We all love the famous phrase…trick or treat. Although it is not just one treat these days, it is pillowcases full of the stuff.
My 3 year old daughter went out last year for about 15min and came home with 2 plastic pumpkins full of for lack of a better word…crap! Don’t get me wrong, I enjoy a chocolate bar just like anyone else. But this holiday (like many other things these days) is totally excessive.
It is now recommended by the American Heart Association that preschoolers sugar intake be kept to approximately 4 tsp per day. The average small Halloween chocolate bar has about 25g of sugar or over 6 tsp. Not only is that a lot of sugar, but it often GMO corn syrup…the worst kind.
Corn syrup is cheap and because it has a lower glycemic index it was once thought to be the perfect choice for diabetes. Since corn syrup is rich in fructose, it is not used by most cells in the body like glucose and instead is metabolized in the liver. It has been linked to fatty liver disease, diabetes, obesity, insulin resistance, high blood pressure and in rodent studies found to be more addictive than cocaine. Unlike glucose, fructose doesn’t trigger the satiety hormones and thus causes your body to never want to stop eating!!
So what do we do?
While I will never pretend that I am a parenting expert or child psychologist, I have had quite a bit of experience in human behaviour when it comes to food. We use food in response to many different emotions; pleasure, pain, celebration, and boredom. When I coach adults on emotional eating we talk about the simple fact that human beings make every decision based on two things…avoiding pain, or receiving pleasure. We don’t want to eat brussel sprouts because we are avoiding the taste, or because they make us gassy (avoiding pain) but we will eat sugar because it tastes so great (receiving pleasure). We are genetically programmed to like the taste of sugar, fat and salt…so of course these things taste good. The problem is that our genetics are locked 10,000 years ago when there wasn’t bountiful amounts of Halloween candy that last for weeks and weeks on end…only to transition into the plentiful amounts of Christmas goodies.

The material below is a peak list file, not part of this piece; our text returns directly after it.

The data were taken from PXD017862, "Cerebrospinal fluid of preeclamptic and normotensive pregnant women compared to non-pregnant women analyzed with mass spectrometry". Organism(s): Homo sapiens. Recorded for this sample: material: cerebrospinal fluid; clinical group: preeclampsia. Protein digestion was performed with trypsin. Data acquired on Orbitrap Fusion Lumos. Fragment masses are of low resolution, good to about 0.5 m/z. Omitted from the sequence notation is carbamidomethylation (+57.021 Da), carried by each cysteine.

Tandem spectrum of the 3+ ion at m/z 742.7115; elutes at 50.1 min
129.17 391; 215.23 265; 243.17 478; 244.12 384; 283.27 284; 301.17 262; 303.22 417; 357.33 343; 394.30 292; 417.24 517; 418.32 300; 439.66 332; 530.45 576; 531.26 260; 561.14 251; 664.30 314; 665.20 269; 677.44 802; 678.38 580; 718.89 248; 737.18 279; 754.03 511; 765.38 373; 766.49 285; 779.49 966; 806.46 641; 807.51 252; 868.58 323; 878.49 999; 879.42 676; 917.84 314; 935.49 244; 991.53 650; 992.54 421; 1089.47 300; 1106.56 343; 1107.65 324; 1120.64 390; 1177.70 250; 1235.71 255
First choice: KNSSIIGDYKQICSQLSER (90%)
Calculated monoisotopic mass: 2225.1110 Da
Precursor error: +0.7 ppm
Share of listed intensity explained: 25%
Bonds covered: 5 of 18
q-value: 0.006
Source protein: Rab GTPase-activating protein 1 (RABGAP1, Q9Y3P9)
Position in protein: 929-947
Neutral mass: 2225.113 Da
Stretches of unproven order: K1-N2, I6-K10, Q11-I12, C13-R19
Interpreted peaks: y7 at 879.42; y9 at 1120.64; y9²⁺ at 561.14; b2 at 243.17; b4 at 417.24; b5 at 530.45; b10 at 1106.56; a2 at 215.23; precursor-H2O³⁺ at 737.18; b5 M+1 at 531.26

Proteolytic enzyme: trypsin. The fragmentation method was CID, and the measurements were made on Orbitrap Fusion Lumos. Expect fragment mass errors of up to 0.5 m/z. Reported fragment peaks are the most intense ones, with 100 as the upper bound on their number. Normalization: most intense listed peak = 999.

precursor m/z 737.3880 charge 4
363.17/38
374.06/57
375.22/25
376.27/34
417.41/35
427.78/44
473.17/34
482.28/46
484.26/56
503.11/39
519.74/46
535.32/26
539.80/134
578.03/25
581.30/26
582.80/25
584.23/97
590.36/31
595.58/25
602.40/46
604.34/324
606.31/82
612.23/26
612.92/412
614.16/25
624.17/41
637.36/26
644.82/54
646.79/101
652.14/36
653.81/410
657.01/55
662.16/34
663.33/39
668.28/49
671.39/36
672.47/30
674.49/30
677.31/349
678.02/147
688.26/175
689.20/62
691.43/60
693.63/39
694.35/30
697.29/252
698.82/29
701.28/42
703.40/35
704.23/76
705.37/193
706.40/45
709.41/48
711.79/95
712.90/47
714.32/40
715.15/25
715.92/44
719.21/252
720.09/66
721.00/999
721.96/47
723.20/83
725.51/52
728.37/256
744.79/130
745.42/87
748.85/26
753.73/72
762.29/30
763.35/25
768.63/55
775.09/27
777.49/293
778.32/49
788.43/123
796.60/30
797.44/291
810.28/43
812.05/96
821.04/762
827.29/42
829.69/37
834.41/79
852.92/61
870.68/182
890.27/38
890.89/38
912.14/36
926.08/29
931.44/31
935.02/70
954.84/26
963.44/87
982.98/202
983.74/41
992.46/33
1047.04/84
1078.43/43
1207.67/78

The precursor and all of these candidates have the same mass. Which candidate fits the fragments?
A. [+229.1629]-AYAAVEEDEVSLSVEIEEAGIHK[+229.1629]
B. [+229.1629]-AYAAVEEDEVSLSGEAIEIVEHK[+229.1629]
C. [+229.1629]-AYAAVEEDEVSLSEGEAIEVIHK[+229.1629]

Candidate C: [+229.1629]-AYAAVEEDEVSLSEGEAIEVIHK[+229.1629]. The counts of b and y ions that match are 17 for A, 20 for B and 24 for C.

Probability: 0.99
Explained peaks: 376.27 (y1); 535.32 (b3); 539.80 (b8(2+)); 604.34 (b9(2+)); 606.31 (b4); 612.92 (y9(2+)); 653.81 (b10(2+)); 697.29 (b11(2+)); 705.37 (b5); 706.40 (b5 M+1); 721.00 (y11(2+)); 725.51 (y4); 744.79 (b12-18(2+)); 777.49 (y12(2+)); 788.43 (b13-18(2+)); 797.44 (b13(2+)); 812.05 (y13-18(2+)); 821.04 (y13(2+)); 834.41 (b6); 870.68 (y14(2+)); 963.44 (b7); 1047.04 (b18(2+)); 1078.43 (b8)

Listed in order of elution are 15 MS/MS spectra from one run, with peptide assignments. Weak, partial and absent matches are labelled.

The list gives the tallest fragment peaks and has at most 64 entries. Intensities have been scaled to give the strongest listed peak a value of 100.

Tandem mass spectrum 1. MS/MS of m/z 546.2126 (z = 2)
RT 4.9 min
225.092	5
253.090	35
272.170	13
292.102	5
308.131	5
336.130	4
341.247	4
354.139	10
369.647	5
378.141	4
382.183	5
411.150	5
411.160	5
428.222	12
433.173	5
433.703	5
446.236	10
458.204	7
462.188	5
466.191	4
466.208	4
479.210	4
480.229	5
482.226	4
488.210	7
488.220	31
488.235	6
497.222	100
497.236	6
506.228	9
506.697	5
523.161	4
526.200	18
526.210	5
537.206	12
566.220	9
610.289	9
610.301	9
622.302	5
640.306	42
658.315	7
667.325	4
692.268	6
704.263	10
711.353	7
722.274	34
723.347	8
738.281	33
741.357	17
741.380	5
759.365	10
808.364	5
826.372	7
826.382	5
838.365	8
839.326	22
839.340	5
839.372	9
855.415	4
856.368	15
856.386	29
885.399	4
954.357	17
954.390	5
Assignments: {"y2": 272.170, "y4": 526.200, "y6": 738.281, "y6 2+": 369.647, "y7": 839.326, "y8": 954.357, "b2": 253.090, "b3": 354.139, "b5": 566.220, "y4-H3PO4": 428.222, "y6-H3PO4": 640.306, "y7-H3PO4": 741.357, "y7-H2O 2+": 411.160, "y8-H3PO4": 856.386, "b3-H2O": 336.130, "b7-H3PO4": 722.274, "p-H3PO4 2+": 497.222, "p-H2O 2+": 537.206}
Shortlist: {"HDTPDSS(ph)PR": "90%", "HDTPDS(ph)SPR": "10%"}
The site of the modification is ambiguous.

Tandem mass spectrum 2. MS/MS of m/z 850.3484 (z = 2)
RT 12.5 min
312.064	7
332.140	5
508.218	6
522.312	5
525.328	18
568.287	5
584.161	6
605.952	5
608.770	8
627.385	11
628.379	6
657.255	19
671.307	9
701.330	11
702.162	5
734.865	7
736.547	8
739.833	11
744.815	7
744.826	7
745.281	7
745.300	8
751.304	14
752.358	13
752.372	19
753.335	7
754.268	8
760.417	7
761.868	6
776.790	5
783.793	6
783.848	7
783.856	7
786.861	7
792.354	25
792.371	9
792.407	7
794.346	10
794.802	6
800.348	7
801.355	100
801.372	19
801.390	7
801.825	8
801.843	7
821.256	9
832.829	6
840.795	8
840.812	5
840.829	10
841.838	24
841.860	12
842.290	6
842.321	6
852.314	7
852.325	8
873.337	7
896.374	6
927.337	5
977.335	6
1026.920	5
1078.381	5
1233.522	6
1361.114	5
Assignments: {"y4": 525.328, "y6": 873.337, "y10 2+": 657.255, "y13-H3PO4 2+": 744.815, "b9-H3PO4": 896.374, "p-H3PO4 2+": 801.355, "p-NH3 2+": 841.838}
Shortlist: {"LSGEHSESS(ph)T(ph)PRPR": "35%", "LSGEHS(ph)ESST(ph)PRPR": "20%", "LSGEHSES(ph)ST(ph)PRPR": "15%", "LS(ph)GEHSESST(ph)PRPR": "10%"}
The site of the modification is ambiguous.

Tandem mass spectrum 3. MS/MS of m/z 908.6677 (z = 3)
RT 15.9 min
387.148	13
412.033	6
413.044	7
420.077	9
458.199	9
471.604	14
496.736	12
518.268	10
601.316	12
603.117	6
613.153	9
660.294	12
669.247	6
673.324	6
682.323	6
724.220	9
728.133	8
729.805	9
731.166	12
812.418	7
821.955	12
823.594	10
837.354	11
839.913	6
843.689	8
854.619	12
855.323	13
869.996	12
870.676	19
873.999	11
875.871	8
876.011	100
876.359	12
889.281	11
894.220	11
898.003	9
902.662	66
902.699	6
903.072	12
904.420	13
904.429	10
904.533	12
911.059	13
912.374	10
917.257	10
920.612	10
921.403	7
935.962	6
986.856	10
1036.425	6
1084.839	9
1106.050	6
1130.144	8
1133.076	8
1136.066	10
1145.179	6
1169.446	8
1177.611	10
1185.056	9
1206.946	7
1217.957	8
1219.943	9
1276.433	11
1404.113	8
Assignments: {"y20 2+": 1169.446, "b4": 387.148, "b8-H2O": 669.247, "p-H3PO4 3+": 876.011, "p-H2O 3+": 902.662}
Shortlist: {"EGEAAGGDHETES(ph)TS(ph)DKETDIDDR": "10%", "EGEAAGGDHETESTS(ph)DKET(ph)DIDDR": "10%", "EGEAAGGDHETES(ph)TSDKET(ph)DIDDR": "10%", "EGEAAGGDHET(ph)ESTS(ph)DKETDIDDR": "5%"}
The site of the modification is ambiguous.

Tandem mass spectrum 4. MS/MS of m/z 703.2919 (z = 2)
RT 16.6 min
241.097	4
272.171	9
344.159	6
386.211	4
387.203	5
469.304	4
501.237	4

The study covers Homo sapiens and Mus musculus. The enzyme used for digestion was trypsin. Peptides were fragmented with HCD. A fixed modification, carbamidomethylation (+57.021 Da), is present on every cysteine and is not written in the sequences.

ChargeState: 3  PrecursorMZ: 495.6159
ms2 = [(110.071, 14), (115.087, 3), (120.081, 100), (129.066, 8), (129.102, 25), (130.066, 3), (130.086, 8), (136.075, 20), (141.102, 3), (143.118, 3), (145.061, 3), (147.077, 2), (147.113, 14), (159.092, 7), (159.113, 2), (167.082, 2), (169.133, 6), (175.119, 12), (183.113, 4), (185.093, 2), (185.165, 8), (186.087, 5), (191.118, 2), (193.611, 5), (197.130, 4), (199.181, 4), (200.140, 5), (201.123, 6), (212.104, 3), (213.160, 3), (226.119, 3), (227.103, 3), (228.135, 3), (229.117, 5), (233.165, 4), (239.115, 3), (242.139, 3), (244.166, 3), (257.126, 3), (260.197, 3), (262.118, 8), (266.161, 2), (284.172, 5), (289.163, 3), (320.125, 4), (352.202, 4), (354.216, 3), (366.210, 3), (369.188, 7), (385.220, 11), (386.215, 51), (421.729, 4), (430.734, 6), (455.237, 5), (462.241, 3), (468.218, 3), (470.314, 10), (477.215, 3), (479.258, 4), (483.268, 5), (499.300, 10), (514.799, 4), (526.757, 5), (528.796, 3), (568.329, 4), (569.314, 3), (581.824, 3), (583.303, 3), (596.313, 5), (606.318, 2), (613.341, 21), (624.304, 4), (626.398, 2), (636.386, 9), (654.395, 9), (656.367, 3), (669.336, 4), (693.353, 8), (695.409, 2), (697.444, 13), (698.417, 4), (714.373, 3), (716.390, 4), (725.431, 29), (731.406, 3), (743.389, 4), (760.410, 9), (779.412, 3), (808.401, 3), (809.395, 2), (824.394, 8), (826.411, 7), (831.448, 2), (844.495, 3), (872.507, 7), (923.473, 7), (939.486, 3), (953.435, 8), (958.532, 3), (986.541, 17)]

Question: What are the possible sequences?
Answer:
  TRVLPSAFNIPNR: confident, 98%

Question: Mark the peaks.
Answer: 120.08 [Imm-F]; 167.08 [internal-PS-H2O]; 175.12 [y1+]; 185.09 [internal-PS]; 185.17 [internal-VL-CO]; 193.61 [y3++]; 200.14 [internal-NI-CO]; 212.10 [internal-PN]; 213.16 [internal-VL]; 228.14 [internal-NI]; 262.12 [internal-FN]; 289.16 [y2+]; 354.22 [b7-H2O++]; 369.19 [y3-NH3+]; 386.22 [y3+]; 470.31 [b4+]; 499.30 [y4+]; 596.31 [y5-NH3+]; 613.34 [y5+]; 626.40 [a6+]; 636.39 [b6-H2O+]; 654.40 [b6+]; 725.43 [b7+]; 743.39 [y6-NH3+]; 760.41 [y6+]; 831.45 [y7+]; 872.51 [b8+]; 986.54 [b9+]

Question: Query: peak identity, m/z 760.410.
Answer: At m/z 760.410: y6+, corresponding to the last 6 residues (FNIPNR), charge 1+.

In working with my lovely patients that struggle with emotional eating, have been on every diet and are still brave enough to keep trying I have learned that developing a healthy, respectful and realistic relationship with food help to prevent the emotional eating cycle. While some will argue that children are too young, or you are “only a kid once” I think that it is important to educate and empower our kids to understand why health is important, what is healthy and how to go about eating in a healthy way. This is not, nor should it ever be about weight, fitting into skinny jeans or changing some part of your body. But it is about how when consumed in excess how these sugary foods make us feel, what they do to our digestion, energy and mood.
While I would love to put my kids in a bubble, and shelter them from all of the bullies, pain, heartache…okay and maybe food dyes, hydrogenated fats, GMO’s, corn syrup and refined carbohydrates… I know this is not realistic. What I can do is educate and empower them to make their own healthy food choices.
So after much thought and deliberation…here is my Halloween plan!
- When the treats come in, dump them on the living room floor and start to sort. While Hershey bars are not necessarily “natural”, they at least have some real ingredients (and no corn syrup). We sort the somewhat real food…chips, chocolate from the foods that contain food dyes and corn syrup. Because you know…every girl has a bottom line!! Food dyes have been related to hyperactivity and poor brain function and should be significantly minimized if not eliminated in our diets. I have said my piece about corn syrup, and while sugar is sugar…I feel that small amounts of glucose is a better option.